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Is a hybrid car a luxury item?

By Claes Bell ·
Saturday, July 9, 2011
Posted: 7 am ET

Not all hybrid cars are created equal. Some deliver genuine benefits to the environment and consumers, while others are just pricey options that allow automakers to cash in on those five green little letters.

This week the Union of Concerned Scientists unveiled its 2011 Hybrid Scorecard to help consumers tell the difference. The Scorecard rates hybrid car models on a number of different criteria, including environmental benefits over standard models and bang for the buck.

The study rates the Toyota Prius the top hybrid, with top marks in value, gas mileage, environmental benefit and forced features, followed by the Honda Civic Hybrid, the Honda Insight, the Ford Fusion Hyubrid and the Hyundai Sonata Hybrid.

That last criterion -- forced features -- is an interesting idea. Because many automakers view hybrid technology as a luxury item rather than a practical feature, they attempt to position hybrids upmarket by adding all sorts of standard luxury equipment and then charging an upmarket price. The UCS sees this as a major obstacle to mainstream adoption of hybrids.

From the study:

A look at recent hybrid sales (between January and April 2011) shows that the 10 highest-selling vehicles have a few things in common. First, nearly all have an EPA combined fuel economy rating above 30 miles per gallon (mpg); the exception is the Toyota Highlander Hybrid, which earns 28 mpg but has the highest fuel economy of any 7-passenger vehicle on the market. In addition, all 10 earn Environmental Improvement scores of 6 or better, and Hybrid Value scores ranging from "Good" to "Superior." Lastly, more than half of these hybrids have a Forced Features rating of "none" or "$." Automakers that want to improve their hybrid sales should learn from these observations and focus on maximizing fuel economy improvements at a fair price, without loading on the forced features.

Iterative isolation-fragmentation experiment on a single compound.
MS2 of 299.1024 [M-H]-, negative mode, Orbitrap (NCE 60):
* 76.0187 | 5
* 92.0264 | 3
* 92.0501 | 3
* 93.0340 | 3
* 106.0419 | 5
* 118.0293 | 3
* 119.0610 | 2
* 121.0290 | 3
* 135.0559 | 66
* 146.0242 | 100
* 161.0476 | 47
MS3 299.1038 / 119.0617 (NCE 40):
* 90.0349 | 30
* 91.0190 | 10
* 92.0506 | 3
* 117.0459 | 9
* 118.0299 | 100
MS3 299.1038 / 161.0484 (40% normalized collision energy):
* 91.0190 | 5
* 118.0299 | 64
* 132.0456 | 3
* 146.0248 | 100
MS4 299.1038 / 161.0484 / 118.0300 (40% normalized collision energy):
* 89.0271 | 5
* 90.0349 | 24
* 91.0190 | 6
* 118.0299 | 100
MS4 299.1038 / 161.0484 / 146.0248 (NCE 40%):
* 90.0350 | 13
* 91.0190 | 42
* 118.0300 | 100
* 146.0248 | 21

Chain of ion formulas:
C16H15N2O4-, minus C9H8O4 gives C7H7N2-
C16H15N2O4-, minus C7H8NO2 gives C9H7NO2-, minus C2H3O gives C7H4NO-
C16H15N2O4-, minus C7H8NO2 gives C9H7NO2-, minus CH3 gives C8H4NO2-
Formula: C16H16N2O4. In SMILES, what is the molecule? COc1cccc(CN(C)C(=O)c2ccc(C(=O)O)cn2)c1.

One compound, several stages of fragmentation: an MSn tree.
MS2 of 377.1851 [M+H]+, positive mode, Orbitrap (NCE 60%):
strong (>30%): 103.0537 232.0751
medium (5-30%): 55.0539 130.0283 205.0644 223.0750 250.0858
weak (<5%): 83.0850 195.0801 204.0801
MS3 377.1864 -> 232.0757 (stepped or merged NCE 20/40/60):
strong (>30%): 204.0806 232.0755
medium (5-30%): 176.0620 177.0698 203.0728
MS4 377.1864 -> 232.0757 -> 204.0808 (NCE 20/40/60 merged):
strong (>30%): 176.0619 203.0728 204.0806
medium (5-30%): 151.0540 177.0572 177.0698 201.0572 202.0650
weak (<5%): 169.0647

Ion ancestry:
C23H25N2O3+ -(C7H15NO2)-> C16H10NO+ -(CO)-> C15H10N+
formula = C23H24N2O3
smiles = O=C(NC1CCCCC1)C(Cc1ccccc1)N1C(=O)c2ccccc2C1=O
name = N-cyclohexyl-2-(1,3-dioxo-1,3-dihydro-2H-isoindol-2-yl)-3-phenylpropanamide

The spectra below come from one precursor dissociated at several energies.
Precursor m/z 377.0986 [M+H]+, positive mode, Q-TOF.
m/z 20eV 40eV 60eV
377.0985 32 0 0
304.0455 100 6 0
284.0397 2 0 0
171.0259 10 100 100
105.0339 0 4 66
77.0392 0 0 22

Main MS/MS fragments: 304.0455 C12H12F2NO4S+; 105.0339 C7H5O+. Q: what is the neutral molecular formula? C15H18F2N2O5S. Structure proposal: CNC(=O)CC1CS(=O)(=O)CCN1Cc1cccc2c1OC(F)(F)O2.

I think they have a point, and I'd say a lot of frugal-minded Bankrate readers would agree. I don't see how the desire for heated leather seats or 18-inch alloy wheels correlates with a desire to get the most mileage out of a gallon of gas. Even more ironic, as is pointed out in the study, those same power-sucking, weight-adding features actually degrade mileage.

Maybe if your motives for wanting high mpg are purely environmental and altruistic, a hybrid car is a luxury, but even with gas as "low" as $3.50 per gallon, I'd bet a lot of people are willing to pay a little extra for hybrid technology because they simply have to drive a lot of miles and want to save a little money in the process. They're willing to make the trade of paying an extra $50 per month on an auto loan payment so they can save $100 per month at the gas pump, and they're betting gas will be going up over the five or six years they own their car.

The UCS report suggest that as the federal government rolls out ever-higher fuel economy standards, automakers will further democratize hybrid technology. For the sake of all you gas misers out there, I hope they're right.

What do you think? Is having hybrid technology in your car a luxury or a utilitarian gas-saving device?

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July 27, 2011 at 8:32 am

At the moment, hybrids ARE a luxury vehicle. Yes, if you buy at the right time and in the right state, you can get thousands off the price for buying a 'green' vehicle. However, you will then discover you're paying higher insurance than normal (as hybrids are expensive to fix), that your property tax (if you're unfortunate enough to pay that every year in your town) will be higher. While you do save on gas, down the road you will be paying thousands out of pocket for new batteries. There's also the pesky problem of hybrids with these batteries being a hazard if you're in an accident. Firefighters have to know where NOT to cut in order to avoid not getting a nasty shock from the batteries.

I'd love a hybrid to save gas. I just can't afford it. What's truly annoying is that 20-30 years ago, you could get cars with better mpg. Yes, they were more dangerous crash-wise, but why not rebuild those cars with safety features? Cars are transportations, not houses, although their price tag is rapidly approaching that!